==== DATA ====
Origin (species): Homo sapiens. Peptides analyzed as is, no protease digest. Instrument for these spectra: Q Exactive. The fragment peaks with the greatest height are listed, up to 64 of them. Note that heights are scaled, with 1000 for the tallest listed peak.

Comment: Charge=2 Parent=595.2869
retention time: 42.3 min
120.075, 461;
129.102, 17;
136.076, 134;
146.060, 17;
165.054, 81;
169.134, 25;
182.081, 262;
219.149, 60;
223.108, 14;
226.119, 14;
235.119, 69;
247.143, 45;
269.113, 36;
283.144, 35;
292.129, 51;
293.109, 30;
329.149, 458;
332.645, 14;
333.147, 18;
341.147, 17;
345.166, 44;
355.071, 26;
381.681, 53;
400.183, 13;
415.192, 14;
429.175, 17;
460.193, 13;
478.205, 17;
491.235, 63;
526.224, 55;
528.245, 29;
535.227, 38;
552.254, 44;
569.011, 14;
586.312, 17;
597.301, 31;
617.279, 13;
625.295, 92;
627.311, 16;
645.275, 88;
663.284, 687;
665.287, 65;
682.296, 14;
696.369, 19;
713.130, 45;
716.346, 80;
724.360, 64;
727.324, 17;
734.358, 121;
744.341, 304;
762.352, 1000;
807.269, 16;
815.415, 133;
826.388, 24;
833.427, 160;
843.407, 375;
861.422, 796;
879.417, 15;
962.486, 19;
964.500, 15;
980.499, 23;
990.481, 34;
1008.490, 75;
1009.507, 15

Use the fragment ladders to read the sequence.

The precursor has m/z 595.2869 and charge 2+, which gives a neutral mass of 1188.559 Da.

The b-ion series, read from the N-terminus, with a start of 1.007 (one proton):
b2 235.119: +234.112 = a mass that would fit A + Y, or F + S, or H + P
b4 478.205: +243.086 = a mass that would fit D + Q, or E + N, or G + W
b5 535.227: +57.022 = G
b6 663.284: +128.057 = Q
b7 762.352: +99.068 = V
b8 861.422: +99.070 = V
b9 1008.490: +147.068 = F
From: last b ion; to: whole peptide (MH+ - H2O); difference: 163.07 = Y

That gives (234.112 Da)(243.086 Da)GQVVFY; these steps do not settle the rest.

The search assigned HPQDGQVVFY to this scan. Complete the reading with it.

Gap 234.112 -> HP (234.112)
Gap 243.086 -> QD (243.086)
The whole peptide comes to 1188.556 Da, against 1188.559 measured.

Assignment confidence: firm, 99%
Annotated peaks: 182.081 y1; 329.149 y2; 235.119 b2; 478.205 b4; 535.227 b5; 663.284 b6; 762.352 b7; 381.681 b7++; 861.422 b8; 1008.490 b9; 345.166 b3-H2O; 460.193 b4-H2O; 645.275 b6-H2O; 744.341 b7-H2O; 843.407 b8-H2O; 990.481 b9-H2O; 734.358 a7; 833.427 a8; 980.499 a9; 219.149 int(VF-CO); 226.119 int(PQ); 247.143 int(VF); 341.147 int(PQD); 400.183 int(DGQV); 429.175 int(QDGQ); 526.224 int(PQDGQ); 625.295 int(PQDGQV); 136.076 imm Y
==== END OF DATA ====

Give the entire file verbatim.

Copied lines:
Origin (species): Homo sapiens. Peptides analyzed as is, no protease digest. Instrument for these spectra: Q Exactive. The fragment peaks with the greatest height are listed, up to 64 of them. Note that heights are scaled, with 1000 for the tallest listed peak.

Comment: Charge=2 Parent=595.2869
retention time: 42.3 min
120.075, 461;
129.102, 17;
136.076, 134;
146.060, 17;
165.054, 81;
169.134, 25;
182.081, 262;
219.149, 60;
223.108, 14;
226.119, 14;
235.119, 69;
247.143, 45;
269.113, 36;
283.144, 35;
292.129, 51;
293.109, 30;
329.149, 458;
332.645, 14;
333.147, 18;
341.147, 17;
345.166, 44;
355.071, 26;
381.681, 53;
400.183, 13;
415.192, 14;
429.175, 17;
460.193, 13;
478.205, 17;
491.235, 63;
526.224, 55;
528.245, 29;
535.227, 38;
552.254, 44;
569.011, 14;
586.312, 17;
597.301, 31;
617.279, 13;
625.295, 92;
627.311, 16;
645.275, 88;
663.284, 687;
665.287, 65;
682.296, 14;
696.369, 19;
713.130, 45;
716.346, 80;
724.360, 64;
727.324, 17;
734.358, 121;
744.341, 304;
762.352, 1000;
807.269, 16;
815.415, 133;
826.388, 24;
833.427, 160;
843.407, 375;
861.422, 796;
879.417, 15;
962.486, 19;
964.500, 15;
980.499, 23;
990.481, 34;
1008.490, 75;
1009.507, 15

Use the fragment ladders to read the sequence.

The precursor has m/z 595.2869 and charge 2+, which gives a neutral mass of 1188.559 Da.

The b-ion series, read from the N-terminus, with a start of 1.007 (one proton):
b2 235.119: +234.112 = a mass that would fit A + Y, or F + S, or H + P
b4 478.205: +243.086 = a mass that would fit D + Q, or E + N, or G + W
b5 535.227: +57.022 = G
b6 663.284: +128.057 = Q
b7 762.352: +99.068 = V
b8 861.422: +99.070 = V
b9 1008.490: +147.068 = F
From: last b ion; to: whole peptide (MH+ - H2O); difference: 163.07 = Y

That gives (234.112 Da)(243.086 Da)GQVVFY; these steps do not settle the rest.

The search assigned HPQDGQVVFY to this scan. Complete the reading with it.

Gap 234.112 -> HP (234.112)
Gap 243.086 -> QD (243.086)
The whole peptide comes to 1188.556 Da, against 1188.559 measured.

Assignment confidence: firm, 99%
Annotated peaks: 182.081 y1; 329.149 y2; 235.119 b2; 478.205 b4; 535.227 b5; 663.284 b6; 762.352 b7; 381.681 b7++; 861.422 b8; 1008.490 b9; 345.166 b3-H2O; 460.193 b4-H2O; 645.275 b6-H2O; 744.341 b7-H2O; 843.407 b8-H2O; 990.481 b9-H2O; 734.358 a7; 833.427 a8; 980.499 a9; 219.149 int(VF-CO); 226.119 int(PQ); 247.143 int(VF); 341.147 int(PQD); 400.183 int(DGQV); 429.175 int(QDGQ); 526.224 int(PQDGQ); 625.295 int(PQDGQV); 136.076 imm Y